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Aug 20Roger Kohl

“Ban the Box” Becomes the Law in New Jersey

Aug 20Roger Kohl

felony-ban-the-boxjpg-4cf5965f1e8f84ed_largeOn August 11, 2014, New Jersey enacted the “Opportunity to Compete Act” (“OCA”) prohibiting employers with fifteen (15) or more employees from making any inquiries into the criminal background of job applicants until the completion of the “initial employment application process.”

According to the state legislature, the purpose of the law, which becomes effective on March 1, 2015, is to remove obstacles to employment for the roughly 65 million American adults with criminal records. New Jersey is the sixth state to enact such legislation, popularly known as “ban the box” laws, because they prohibit employment applications from including the question “Have you ever been convicted of a crime?” with the “yes or no” boxes for the applicant to check off. The new law explicitly preempts all local laws, such as Newark’s ban the box law.

The OCA specifically prohibits employers from including any criminal background questions on an initial application or any other written questionnaire and from making any oral inquiry into the subject until the conclusion of the “initial application process,” which the law defines as completion of the first interview, whether in person or by any other means. The law also makes clear that it does not in any way prohibit an employer from refusing to hire an applicant based on a criminal record (with certain exceptions).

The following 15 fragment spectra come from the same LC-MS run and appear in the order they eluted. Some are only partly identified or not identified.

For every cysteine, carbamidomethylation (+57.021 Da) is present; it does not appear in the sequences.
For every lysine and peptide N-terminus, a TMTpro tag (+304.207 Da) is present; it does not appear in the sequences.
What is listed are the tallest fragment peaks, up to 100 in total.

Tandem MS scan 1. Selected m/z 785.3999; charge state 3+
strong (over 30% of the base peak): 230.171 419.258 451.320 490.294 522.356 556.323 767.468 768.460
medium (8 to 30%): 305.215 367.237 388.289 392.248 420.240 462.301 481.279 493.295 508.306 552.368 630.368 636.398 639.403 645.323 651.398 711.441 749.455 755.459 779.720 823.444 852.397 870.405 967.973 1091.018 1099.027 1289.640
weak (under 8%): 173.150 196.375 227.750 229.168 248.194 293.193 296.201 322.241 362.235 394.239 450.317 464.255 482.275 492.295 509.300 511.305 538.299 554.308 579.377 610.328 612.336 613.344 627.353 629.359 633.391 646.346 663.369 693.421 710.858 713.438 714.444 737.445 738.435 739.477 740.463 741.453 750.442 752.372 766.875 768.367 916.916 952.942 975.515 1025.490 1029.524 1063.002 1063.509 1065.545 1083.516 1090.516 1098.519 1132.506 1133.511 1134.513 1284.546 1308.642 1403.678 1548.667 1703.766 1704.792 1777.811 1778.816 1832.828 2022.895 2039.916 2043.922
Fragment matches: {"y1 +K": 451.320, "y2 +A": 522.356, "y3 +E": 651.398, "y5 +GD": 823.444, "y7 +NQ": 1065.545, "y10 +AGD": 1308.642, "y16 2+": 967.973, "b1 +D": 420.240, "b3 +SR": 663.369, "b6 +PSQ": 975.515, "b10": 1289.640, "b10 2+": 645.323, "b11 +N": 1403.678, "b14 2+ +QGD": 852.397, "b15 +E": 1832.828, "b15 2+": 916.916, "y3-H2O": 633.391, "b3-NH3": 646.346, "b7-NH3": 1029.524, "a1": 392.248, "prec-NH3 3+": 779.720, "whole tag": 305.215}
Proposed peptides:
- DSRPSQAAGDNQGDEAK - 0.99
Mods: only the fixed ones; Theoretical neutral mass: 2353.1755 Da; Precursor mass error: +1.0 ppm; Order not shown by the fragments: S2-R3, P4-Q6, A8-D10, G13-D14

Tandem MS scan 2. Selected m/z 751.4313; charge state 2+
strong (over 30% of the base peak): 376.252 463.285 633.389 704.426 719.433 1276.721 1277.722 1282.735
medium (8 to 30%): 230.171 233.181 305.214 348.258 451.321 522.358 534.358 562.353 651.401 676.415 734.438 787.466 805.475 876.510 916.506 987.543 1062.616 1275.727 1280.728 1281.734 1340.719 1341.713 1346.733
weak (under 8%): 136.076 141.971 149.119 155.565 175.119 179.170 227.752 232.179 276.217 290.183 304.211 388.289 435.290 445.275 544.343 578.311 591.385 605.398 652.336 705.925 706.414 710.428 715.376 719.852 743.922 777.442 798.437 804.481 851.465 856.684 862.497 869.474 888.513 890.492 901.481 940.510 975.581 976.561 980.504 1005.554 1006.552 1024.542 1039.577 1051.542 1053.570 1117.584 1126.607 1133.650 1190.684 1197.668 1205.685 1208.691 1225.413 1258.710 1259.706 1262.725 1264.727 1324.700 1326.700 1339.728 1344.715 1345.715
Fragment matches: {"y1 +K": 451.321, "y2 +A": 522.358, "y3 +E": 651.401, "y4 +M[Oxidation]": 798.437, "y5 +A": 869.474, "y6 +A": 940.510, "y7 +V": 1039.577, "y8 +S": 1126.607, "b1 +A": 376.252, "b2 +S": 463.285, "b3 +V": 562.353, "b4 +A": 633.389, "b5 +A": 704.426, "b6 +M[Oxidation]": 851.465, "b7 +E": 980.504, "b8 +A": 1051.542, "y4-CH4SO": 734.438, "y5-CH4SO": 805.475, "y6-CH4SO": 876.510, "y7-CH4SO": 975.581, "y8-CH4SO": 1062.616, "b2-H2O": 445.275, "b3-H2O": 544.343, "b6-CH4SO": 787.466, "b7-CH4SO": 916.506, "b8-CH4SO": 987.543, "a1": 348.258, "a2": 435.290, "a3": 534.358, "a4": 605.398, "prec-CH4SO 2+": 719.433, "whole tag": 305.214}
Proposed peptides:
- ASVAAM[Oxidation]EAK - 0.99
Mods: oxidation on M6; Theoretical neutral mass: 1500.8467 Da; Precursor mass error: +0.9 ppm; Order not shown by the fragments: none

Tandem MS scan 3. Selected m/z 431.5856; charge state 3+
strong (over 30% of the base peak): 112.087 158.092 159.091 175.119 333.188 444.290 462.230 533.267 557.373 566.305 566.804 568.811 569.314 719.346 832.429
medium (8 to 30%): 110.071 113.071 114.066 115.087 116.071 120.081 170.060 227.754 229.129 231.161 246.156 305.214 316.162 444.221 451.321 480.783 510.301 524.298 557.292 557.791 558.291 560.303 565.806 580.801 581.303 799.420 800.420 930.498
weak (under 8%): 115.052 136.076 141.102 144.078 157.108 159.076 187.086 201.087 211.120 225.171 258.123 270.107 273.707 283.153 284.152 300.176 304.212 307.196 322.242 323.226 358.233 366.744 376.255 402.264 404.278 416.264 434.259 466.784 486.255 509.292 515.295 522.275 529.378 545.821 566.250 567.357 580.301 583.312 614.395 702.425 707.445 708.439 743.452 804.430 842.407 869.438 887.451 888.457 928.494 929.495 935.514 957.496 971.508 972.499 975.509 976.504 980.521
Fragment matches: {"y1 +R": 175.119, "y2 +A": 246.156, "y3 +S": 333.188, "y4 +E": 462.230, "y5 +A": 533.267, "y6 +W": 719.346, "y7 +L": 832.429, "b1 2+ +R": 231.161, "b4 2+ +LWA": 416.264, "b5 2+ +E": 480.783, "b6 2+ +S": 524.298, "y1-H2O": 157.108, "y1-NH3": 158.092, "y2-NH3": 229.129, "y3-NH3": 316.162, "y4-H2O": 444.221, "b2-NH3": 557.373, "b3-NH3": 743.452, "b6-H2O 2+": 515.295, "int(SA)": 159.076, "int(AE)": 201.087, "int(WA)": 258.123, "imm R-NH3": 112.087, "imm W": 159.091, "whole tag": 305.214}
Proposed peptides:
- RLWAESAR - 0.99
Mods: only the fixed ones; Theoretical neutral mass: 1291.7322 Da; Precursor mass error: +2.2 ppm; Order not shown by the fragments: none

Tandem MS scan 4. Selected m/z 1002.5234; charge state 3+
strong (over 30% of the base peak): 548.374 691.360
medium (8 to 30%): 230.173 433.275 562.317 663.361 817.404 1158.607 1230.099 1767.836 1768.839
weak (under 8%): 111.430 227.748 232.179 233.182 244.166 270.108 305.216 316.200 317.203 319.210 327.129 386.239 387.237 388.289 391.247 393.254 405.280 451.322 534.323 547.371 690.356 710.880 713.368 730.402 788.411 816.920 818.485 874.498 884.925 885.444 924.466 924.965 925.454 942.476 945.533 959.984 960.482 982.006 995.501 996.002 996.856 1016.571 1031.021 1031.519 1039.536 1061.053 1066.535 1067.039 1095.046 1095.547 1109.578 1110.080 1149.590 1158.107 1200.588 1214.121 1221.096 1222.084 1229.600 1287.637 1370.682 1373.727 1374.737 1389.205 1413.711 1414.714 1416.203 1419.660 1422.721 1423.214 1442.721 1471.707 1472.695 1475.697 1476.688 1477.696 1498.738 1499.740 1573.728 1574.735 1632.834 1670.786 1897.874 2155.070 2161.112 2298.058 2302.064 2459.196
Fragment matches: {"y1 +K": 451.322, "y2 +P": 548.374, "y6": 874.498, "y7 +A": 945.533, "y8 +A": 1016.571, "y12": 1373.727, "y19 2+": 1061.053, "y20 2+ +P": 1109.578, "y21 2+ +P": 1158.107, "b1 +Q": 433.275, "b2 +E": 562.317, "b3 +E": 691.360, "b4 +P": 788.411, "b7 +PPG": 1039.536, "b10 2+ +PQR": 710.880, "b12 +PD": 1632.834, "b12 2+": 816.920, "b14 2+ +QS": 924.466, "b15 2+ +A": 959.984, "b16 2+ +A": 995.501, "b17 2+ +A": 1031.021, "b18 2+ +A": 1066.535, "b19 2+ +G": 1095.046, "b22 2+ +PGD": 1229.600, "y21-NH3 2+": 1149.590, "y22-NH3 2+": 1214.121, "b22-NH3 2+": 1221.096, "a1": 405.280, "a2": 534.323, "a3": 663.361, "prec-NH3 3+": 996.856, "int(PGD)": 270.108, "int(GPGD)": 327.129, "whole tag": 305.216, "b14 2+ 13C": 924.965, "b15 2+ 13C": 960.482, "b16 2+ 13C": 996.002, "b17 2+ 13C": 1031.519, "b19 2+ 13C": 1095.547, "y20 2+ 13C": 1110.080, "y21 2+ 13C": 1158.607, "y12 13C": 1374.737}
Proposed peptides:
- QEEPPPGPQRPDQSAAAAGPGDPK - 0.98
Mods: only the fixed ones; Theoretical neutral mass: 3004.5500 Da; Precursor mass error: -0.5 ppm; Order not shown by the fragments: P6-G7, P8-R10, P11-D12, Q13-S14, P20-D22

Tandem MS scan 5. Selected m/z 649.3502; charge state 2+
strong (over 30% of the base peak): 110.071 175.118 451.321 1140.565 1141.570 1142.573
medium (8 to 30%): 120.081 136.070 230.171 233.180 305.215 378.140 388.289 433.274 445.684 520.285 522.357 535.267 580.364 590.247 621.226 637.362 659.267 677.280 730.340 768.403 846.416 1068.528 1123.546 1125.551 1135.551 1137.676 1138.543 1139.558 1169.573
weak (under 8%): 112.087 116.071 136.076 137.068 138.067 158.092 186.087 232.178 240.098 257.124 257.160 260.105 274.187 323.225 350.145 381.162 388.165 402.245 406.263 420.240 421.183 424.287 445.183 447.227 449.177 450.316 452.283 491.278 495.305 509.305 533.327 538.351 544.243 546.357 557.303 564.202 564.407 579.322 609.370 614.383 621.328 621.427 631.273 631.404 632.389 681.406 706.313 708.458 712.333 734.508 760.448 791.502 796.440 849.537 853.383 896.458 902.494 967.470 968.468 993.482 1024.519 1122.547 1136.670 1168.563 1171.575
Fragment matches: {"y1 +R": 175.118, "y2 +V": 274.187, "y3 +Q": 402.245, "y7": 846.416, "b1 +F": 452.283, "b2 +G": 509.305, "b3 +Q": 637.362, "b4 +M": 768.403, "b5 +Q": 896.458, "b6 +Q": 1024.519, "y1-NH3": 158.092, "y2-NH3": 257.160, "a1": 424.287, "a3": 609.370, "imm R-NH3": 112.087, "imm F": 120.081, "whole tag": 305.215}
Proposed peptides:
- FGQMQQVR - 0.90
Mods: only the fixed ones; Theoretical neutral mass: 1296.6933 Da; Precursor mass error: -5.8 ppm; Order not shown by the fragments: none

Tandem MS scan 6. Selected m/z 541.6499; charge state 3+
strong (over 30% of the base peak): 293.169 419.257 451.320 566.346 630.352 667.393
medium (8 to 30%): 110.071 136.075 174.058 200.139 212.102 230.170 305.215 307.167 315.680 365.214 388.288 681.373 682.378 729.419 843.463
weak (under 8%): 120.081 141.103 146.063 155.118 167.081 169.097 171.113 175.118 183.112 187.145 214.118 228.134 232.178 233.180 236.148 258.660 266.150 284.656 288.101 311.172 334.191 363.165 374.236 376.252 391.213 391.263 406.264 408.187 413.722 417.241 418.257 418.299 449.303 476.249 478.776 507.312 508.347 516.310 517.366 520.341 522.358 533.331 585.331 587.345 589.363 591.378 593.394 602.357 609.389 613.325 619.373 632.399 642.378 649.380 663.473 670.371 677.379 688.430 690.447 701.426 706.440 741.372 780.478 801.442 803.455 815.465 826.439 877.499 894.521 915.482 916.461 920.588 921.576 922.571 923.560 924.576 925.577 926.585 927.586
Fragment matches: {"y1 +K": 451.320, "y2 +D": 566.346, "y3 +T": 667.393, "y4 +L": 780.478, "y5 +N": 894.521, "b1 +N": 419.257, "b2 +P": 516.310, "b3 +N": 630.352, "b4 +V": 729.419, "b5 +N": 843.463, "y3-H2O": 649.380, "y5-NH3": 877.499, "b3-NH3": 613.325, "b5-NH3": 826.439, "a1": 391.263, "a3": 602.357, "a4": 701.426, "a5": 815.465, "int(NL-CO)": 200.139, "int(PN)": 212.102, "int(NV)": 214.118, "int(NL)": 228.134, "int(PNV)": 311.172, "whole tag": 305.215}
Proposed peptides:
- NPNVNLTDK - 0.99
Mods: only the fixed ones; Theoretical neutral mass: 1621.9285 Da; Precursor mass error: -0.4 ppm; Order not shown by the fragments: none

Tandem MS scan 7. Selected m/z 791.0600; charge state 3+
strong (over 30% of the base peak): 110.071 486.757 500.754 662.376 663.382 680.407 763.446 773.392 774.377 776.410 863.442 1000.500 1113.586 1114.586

It is important to note that any advertisement or posting for a position, which states that applicants will be required to submit to a criminal background check, must also include the following language: “New Jersey law prohibits employers from considering the criminal record of applicants for employment under certain circumstances.”

Although applicants do not have a private right of action against employers for violations of the OCA, the State Department of Labor can assess civil penalties of up to $1,000 for the first offense, $5,000 for the second offense and $10,000 for each additional offense.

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